A Early American Indians had a term, “forked tongue”, to describe conflicting, deceptive speech.  James 3:9-12 addresses the same issue.  James describes a man who praises the Lord for all he has done for him and in the next breath curses his neighbor.  James says that in doing this the man is deceiving himself.  Conflicting speech is deceptive, and according to James 3:10, “this should not be!”  Human ingenuity and achievement has reached heights that we never dreamed of years ago.  We have split the atom and done incredible things with computers.  We have been to the moon and back.  We have developed spy satellites that can read a newspaper in someone’s hand on Douglas Avenue in Racine.  But, no matter how hard we try, we have difficulty in taming our tongue.  Education or New Year’s resolutions cannot do it.  Only Jesus can help us to control ourselves & make our words constructive, honest, and loving.

 

 

 

 

February 1, 2020

 

“DISCRIMINATION”

James 2:1-13

 

(Sermon series on the book of James)

 

We look today a James’ next theme . . .

 

The closing years of the twentieth century we saw major changes in our world.  In the former Soviet Union, Jews who had been discriminated against for decades were freed to immigrate to Israel.  The Berlin Wall crumbled.  (It’s like Eastern Europe taught us that no one could be suppressed and dis­criminated against forever!)  We in America need to remember that we are only one generation removed from racial segregation ourselves!  And, in the Middle East, discrimination is at an all-time high.  In the United States there is still so much discrimination between black and white and Jew and Middle Eastern races.  Ironically, one of the targeted groups of discrimination today is conservative Christianity.  Anti-Christian bigotry / prejudice is accelerating at an unbelievable pace!

 

As the Church, in the year 2020, we must not avoid the issue of discrimination - discrimination from outside the Church or dis­crimination from within.  One would think that after 2,000 years of Church history James 2:1-13 would be irrelevant.  Wrong!  These verses are still extremely relevant today.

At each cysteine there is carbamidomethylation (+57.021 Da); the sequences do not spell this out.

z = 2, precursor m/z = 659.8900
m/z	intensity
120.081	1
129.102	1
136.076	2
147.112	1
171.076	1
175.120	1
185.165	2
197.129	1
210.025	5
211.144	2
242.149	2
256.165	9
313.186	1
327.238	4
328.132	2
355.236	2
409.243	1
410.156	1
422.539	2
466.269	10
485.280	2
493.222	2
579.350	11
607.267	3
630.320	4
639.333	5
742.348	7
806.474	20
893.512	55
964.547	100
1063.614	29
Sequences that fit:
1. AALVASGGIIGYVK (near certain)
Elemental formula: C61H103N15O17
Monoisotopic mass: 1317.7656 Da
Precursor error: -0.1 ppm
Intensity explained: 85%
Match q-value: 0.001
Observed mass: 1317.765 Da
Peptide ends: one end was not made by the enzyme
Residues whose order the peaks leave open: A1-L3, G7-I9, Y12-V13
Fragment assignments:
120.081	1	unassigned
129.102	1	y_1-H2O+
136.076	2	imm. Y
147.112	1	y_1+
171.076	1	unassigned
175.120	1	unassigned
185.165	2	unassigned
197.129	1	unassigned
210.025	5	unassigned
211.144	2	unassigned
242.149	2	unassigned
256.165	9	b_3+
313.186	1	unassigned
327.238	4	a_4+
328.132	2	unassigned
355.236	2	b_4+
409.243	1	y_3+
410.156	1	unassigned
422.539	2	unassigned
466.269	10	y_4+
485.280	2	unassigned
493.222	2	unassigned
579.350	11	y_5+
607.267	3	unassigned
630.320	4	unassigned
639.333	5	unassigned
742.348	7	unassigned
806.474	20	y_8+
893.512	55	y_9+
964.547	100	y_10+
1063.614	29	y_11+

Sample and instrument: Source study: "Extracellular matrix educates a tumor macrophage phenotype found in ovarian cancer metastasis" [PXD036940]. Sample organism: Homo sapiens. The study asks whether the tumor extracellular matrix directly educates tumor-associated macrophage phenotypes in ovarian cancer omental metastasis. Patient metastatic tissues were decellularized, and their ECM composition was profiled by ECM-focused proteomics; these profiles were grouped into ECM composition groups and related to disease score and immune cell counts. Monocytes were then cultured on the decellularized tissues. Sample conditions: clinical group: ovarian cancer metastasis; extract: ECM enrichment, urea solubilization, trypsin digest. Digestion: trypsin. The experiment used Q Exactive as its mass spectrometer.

One of my good memories as a boy was going to a circus.  I especially liked the clowns, and a clown act where one of the clowns (on stilts) was like 10 feet tall!  The bit ended when another clown knocked him off of his feet, exposing two false legs.

 

Discrimination stands on two false legs that need to be knocked out from under it.  One false leg is prejudice and the other is presumption.

 

The False Leg of Prejudice

 

James begins by showing he is firmly opposed to prejudice:

 

James 2:1-7 (NLT)

1 My dear brothers and sisters, how can you claim to have faith in our glorious Lord Jesus Christ if you favor some people over others?  2 For example, suppose someone comes into your meeting dressed in fancy clothes and expensive jewelry, and another comes in who is poor and dressed in dirty clothes.  3 If you give special attention and a good seat to the rich person, but you say to the poor one, “You can stand over there, or else sit on the floor” - well, 4 doesn’t this discrimination show that your judgments are guided by evil motives?  5 Listen to me, dear brothers and sisters.  Hasn’t God chosen the poor in this world to be rich in faith?  Aren’t they the ones who will inherit the Kingdom he promised to those who love him?  6 But you dishonor the poor!  Isn’t it the rich who oppress you and drag you into court?  7 Aren’t they the ones who slander Jesus Christ, whose noble name you bear?

 

James says “don’t show favoritism.”  He illustrates this truth in verses 3 and 4 and then moves on to an accusation in verse 5.  James accused his readers of giving rich people places of honor while marginalizing the very people Jesus spent his entire earthly ministry with.  this is a strong accusation, not just insinuation!  The sin of discrimination stands on a false leg of prejudice.  But discrimination also stands upon a false leg of presumption.